The Speaker’s claim in your paper that the bodyguards were in fact Metro Police officers has been shown to be untrue by the admission after the meeting last week of the Mayor to our caucus leader that Metro Police should have been used, and not his bodyguards, and then by the presence at Tuesday’s Manase Council meeting of over 10 Metro Police officers. If the bodyguards were indeed Metro Police, there would have been no need to bring in additional officers.

What we are experiencing in the eThekwini council is symptomatic of two problems, one localised and the other we are seeing all over the country. First, Cllr Logie Naidoo is unpopular in the governing party, and many of his colleagues want him replaced by Cllr William Mapena. The tension between the two is obvious to anyone watching. For fear of losing his job, Cllr Naidoo favours his party wherever possible and clamps down on the opposition. His colleagues protest loudly whenever he does attempt to bring one of their number in line, and the end result is inevitable. It is only a matter of time before he is replaced from within.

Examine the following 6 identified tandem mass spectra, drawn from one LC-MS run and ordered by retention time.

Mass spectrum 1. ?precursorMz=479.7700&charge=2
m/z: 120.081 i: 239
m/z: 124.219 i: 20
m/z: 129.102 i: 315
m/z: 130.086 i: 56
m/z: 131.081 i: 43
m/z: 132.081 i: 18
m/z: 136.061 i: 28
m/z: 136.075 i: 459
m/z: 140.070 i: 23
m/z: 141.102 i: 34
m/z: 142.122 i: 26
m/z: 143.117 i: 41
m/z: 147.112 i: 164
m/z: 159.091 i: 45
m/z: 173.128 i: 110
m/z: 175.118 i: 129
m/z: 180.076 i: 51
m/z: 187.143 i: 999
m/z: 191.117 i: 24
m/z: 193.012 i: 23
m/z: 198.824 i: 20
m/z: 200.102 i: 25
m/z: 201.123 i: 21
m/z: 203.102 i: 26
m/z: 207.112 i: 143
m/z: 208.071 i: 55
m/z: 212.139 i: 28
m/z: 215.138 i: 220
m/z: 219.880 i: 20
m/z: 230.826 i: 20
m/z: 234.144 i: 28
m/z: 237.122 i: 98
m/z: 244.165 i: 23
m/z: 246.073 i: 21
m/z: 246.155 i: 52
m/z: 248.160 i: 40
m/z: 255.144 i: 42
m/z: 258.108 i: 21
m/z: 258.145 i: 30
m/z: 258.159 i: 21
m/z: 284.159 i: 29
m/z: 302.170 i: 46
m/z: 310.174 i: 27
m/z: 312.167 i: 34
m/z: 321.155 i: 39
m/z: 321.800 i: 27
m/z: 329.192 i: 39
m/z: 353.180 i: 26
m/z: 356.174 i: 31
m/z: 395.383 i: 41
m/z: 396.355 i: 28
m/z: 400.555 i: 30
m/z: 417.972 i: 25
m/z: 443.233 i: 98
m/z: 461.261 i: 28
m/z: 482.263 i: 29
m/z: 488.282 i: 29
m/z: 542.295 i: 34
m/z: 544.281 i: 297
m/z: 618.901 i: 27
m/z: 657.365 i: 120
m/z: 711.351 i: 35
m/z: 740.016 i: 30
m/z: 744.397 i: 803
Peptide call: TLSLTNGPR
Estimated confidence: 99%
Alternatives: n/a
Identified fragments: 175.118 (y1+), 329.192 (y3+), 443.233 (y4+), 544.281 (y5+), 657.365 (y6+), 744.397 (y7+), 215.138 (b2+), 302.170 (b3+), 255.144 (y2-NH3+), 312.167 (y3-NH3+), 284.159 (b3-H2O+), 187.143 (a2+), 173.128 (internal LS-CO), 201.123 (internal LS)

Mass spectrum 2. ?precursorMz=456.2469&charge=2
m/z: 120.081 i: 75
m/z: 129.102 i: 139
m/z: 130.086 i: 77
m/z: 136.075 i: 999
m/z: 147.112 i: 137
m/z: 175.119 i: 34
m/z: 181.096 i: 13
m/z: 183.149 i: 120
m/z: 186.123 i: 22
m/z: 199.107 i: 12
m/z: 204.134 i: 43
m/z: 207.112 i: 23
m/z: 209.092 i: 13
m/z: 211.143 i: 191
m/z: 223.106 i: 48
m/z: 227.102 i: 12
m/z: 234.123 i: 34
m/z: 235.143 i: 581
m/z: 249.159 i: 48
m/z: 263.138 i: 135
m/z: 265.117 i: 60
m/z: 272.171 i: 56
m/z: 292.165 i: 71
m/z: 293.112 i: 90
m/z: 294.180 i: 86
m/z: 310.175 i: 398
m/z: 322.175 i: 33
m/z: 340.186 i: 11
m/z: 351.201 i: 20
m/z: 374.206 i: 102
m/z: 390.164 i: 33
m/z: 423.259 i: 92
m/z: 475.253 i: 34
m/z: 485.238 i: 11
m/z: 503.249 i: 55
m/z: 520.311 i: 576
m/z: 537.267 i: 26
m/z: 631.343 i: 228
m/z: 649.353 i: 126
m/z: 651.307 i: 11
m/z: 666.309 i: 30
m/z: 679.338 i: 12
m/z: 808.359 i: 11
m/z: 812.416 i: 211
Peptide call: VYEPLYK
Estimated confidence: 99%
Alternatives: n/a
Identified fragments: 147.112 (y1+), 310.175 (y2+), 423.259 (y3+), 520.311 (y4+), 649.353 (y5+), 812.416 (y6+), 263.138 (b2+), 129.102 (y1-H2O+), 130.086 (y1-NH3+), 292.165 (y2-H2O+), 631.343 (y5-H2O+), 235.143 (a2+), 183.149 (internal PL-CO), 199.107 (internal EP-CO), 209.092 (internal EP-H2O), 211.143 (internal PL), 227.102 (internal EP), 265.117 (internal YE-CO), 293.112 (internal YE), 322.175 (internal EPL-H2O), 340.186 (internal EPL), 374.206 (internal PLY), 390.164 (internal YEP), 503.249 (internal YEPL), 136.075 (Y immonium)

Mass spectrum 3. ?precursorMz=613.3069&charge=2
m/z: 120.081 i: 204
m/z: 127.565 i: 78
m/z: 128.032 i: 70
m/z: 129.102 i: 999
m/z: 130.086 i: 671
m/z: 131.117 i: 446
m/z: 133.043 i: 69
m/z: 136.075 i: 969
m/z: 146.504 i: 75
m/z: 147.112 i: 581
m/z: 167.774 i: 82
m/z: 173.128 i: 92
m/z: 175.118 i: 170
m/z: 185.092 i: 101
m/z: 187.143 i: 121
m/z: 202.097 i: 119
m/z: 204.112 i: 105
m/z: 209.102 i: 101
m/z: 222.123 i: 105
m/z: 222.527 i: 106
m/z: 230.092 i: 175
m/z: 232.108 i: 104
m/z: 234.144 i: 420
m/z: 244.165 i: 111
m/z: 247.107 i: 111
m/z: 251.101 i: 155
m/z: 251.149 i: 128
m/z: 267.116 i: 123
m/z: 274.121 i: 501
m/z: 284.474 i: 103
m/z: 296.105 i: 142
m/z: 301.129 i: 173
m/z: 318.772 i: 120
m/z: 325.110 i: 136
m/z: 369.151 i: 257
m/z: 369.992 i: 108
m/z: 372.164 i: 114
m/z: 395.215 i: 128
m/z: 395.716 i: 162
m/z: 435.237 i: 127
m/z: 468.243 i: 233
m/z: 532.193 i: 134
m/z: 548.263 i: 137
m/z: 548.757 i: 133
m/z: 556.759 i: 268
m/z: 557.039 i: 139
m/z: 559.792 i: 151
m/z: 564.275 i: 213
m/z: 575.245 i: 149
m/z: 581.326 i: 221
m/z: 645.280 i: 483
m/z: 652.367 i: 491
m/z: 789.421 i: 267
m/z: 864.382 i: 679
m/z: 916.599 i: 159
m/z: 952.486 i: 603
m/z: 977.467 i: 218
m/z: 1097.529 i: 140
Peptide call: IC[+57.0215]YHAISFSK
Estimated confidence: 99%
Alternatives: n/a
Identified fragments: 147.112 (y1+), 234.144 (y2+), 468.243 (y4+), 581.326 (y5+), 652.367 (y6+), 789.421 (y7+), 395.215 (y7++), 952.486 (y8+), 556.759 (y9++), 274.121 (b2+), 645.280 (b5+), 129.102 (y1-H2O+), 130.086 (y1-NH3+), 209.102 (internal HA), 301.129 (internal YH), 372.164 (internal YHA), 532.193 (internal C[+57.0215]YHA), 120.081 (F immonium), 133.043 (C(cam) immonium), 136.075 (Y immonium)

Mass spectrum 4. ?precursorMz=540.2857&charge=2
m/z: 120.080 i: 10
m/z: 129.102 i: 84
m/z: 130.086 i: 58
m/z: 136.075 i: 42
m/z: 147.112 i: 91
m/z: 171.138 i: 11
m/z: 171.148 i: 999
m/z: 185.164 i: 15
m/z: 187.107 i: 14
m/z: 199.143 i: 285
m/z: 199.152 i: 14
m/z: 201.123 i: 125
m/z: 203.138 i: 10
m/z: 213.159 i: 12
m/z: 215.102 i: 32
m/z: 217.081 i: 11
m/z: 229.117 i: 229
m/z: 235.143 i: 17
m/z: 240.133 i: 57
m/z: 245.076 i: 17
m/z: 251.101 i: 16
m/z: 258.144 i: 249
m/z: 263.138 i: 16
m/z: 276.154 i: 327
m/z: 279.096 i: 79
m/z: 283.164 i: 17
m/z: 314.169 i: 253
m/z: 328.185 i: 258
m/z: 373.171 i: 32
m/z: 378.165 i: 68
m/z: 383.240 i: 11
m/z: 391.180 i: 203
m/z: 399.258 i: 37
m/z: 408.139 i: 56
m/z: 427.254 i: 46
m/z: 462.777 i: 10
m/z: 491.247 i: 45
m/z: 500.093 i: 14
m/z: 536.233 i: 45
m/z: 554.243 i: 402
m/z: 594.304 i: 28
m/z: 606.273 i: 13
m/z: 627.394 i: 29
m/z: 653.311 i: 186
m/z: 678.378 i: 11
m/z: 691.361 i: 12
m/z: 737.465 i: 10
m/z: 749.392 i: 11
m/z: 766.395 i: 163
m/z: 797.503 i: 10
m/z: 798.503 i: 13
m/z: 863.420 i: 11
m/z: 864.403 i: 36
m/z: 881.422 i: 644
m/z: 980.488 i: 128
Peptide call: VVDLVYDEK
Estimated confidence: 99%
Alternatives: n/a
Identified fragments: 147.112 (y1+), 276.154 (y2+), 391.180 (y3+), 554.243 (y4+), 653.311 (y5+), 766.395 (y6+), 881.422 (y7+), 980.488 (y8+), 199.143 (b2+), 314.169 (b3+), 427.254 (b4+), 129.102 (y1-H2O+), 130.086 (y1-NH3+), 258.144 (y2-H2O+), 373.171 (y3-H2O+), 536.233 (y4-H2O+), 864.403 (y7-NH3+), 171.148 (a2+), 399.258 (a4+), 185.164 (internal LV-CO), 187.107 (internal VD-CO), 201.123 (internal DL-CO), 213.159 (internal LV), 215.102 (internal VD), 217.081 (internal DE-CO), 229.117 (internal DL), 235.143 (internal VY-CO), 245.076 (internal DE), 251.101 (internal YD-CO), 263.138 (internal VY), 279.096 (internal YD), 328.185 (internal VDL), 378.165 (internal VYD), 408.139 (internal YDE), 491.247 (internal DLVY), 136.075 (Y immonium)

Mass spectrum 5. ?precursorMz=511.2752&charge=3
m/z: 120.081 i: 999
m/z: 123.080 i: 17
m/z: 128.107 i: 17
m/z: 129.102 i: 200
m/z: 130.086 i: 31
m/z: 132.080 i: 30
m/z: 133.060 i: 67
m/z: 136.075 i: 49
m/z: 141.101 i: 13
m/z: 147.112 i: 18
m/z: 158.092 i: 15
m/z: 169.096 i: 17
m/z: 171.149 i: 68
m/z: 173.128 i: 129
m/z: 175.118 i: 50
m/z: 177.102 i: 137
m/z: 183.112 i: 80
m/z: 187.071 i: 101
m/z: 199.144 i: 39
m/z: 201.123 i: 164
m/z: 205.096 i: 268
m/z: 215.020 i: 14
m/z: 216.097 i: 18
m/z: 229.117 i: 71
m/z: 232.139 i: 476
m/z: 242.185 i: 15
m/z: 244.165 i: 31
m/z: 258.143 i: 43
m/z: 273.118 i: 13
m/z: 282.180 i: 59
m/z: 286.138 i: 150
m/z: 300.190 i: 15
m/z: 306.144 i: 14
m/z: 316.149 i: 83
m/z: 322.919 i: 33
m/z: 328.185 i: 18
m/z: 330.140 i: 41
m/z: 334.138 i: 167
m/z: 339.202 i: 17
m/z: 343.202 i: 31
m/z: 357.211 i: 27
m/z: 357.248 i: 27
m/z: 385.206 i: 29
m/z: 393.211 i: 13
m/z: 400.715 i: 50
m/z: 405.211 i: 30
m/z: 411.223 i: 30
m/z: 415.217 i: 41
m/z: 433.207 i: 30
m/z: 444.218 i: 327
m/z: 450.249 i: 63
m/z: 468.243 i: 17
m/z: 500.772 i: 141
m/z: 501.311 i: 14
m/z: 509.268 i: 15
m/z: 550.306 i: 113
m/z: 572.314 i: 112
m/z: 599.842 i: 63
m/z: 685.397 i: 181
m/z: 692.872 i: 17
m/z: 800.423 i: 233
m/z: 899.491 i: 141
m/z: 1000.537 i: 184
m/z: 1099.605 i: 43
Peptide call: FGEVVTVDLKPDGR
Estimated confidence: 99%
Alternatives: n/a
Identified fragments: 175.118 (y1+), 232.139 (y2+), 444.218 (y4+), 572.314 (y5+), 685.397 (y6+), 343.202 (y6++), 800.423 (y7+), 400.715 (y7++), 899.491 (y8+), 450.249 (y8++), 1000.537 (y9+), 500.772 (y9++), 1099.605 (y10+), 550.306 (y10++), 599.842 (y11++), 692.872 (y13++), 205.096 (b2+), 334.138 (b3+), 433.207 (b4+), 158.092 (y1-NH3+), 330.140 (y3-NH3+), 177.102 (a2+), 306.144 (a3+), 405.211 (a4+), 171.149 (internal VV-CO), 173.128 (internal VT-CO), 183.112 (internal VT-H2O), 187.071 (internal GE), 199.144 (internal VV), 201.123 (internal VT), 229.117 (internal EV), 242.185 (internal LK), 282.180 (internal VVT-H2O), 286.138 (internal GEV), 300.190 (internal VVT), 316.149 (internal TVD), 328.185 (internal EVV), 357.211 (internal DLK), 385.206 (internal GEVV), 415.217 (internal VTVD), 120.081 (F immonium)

The second problem, and the basis upon which we are considering action, is the growing trend around the country of the opposition being actively blocked from exercising democracy and excluded from participation in councils. We believe there is value in a legal precedent which holds that only officers of the law can forcefully remove a councillor from a meeting. Mayors and Speakers cannot believe that they can used hired security to forcefully remove democratically elected public representatives from doing their jobs. Police officers can be held accountable for their actions, especially given the increasing incidence of violence against opposition activists and politicians. .